The UK economy is set to surpass its pre-recession peak by the summer, according to a leading business lobby.
Upgraded forecasts from the British Chambers of Commerce (BCC) has predicted the UK will grow by 2.8 per cent this year.
The research forecasts that gross domestic product (GDP) climbed back to the level seen in the first quarter of 2008 in the second quarter.
The BCC predicted the pre-recession peak would not be reached until 2016 a year ago, although a number of revisions brought this forward to the third quarter of 2014 in December.
BCC director general John Longworth said: "Our economic recovery is gaining momentum. Businesses across the UK are expanding and creating jobs, and our increasingly sunny predictions for growth are a testament to their drive and ambition."
If the economy does return to pre-recession growth levels after six year it will allay fears of a lost decade of economic growth.
The BCC expects the first increase in interest rates will happen in the autumn next year - one quarter earlier than previously envisaged, before rising to 1.5 per cent in the second half of 2016. GDP will be 2.5 per cent next year and in 2016.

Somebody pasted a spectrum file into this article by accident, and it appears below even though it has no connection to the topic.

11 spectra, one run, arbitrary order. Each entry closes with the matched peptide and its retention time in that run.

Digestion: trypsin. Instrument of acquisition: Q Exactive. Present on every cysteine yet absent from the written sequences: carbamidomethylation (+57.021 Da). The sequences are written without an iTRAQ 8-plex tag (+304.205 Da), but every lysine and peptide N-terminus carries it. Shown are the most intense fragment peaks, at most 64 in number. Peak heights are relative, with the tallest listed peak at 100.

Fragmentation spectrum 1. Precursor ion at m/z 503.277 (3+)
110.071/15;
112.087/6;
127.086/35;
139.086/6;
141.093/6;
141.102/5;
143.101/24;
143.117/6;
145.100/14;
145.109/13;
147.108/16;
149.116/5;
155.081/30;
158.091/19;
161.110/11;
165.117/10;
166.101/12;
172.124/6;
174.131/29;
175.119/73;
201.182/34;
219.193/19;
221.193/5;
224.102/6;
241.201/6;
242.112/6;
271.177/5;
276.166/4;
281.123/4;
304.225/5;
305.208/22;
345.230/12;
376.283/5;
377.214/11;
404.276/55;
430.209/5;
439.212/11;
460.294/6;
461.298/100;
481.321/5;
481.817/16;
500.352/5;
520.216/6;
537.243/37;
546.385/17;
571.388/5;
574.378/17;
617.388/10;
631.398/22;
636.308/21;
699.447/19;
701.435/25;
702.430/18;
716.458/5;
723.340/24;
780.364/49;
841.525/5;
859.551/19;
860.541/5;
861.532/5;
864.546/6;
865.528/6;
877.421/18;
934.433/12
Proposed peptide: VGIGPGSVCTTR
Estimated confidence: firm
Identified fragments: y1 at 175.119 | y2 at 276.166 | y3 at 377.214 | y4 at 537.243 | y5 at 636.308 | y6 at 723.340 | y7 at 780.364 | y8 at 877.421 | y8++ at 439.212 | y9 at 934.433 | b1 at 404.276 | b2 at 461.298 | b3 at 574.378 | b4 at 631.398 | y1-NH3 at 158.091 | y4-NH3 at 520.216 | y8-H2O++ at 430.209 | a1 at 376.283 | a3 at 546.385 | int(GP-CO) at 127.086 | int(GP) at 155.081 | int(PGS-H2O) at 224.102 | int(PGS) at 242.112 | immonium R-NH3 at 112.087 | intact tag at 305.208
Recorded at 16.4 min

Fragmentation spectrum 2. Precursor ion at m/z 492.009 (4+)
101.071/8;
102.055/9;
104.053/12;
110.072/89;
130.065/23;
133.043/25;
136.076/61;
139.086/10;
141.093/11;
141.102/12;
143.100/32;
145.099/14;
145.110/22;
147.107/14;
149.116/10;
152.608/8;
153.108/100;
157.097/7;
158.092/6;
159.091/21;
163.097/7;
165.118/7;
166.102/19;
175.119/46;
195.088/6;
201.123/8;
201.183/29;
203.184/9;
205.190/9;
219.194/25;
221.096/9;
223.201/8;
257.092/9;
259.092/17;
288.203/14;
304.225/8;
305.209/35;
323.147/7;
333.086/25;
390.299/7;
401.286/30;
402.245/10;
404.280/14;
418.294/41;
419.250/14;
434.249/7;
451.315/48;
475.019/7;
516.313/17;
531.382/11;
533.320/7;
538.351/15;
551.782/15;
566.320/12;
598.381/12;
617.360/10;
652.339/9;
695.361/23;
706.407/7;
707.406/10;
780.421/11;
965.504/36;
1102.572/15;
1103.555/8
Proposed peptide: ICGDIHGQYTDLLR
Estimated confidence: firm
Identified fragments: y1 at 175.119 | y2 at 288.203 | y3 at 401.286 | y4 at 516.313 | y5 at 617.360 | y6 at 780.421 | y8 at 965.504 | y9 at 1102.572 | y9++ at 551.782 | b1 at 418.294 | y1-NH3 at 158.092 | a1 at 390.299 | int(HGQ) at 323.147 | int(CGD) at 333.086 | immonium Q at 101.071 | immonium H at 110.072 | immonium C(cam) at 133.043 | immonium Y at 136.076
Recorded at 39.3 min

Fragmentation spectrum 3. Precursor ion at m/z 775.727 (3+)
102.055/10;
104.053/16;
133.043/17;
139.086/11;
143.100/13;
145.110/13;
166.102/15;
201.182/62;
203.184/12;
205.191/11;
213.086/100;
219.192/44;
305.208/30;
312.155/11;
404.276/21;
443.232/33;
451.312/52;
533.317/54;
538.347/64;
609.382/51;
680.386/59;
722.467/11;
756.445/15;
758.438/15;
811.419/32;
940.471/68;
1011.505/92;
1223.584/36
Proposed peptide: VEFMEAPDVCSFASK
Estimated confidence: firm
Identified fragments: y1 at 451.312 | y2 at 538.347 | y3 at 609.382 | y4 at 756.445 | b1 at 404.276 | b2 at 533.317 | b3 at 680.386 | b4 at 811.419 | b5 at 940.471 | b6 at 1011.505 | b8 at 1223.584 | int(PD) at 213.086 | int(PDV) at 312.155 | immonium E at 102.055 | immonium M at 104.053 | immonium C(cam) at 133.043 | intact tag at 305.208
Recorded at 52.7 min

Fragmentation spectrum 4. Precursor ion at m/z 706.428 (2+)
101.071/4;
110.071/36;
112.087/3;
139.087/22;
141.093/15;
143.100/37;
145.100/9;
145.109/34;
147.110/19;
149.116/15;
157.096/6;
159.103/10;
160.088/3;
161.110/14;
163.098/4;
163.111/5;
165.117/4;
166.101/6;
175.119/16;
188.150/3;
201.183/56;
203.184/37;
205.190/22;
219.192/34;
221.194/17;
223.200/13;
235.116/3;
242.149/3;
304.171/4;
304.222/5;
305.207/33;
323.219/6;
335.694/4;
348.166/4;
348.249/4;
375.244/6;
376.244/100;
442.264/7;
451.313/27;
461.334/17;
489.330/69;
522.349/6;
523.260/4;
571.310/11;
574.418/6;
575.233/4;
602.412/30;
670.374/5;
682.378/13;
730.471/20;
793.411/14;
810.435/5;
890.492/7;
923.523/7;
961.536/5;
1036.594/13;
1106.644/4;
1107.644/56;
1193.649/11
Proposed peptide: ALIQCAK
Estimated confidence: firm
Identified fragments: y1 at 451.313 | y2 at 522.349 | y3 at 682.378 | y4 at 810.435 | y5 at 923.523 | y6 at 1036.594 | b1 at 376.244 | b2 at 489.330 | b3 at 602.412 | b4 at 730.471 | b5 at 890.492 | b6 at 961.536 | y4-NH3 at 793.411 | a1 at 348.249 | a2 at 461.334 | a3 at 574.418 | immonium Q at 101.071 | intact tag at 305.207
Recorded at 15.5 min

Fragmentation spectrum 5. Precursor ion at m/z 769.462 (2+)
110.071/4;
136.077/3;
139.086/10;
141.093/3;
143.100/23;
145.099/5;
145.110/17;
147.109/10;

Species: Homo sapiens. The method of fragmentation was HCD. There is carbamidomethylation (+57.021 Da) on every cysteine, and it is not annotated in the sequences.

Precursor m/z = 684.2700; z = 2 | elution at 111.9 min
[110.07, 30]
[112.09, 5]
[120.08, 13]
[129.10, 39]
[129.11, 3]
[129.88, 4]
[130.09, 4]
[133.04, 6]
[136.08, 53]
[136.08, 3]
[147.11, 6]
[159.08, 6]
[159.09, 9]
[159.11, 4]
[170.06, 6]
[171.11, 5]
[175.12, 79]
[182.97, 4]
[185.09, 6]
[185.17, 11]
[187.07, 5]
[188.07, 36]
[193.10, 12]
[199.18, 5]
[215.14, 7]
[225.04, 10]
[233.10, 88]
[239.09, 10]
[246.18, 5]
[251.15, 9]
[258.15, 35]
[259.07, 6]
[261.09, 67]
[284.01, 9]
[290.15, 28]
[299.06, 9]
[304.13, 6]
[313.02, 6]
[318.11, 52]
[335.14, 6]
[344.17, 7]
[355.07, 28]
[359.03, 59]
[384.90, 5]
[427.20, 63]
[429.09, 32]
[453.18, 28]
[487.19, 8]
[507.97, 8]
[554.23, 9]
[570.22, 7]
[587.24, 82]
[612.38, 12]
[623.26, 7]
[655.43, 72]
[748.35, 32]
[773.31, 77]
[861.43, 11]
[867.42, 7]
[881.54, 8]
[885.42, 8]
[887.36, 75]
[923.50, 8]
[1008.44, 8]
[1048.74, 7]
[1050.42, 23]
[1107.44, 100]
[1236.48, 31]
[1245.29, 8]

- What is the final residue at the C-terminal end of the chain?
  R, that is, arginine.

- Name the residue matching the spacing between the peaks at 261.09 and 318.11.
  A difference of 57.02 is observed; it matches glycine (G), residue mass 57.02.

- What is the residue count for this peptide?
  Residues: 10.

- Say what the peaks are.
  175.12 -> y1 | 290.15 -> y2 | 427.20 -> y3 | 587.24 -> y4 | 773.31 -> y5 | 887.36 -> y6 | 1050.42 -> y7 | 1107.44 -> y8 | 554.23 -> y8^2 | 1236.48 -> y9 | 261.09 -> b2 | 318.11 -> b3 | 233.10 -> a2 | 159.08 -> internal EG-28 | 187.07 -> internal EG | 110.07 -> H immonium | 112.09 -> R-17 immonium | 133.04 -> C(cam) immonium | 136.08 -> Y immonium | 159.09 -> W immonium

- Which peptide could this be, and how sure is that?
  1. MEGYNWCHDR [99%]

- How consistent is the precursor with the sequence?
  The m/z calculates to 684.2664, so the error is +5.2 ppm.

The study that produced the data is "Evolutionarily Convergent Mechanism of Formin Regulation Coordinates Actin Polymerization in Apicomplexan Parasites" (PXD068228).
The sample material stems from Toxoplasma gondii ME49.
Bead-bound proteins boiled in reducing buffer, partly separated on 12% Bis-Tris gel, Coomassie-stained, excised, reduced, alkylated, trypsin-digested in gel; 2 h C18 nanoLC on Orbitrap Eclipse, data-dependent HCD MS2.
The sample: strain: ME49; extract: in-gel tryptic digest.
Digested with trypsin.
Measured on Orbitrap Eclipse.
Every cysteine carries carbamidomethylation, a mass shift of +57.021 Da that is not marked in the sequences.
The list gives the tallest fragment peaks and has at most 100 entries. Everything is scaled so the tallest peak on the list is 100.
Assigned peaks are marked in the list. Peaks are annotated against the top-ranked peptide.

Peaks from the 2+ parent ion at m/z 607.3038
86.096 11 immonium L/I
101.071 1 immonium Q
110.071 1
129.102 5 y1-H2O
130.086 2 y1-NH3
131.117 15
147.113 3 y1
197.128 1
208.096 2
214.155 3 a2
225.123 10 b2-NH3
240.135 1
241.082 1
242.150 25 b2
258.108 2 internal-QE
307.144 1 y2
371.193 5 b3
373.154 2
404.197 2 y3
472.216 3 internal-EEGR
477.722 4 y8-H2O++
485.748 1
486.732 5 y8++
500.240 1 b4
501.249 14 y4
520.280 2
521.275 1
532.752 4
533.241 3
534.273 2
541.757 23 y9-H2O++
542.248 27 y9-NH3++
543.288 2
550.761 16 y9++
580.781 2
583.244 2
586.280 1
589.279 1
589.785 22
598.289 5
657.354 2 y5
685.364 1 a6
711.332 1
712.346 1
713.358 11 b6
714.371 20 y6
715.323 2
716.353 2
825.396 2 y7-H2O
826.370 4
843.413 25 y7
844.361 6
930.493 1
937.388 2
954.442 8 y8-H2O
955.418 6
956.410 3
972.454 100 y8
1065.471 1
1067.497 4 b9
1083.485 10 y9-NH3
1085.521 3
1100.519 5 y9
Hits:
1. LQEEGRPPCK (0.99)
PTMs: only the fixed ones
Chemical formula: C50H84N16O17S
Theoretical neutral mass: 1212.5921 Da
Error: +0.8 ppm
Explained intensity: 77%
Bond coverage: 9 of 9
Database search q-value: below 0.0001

Longworth added: "Major issues remain, such as the unacceptably high level of youth unemployment. We urge the Chancellor to use this month's Budget wisely by incentivising businesses to hire young people so that the next generation of workers are not left behind.
"We just hope that as the general election gets closer, politicians are not tempted to abandon a drive for long-term economic security in favour of short-term vote winners.
"No government over the next decade can afford to get distracted - and our leaders must do everything in their power to ensure the economy goes from being merely good, to being truly great."
Additional reporting by PA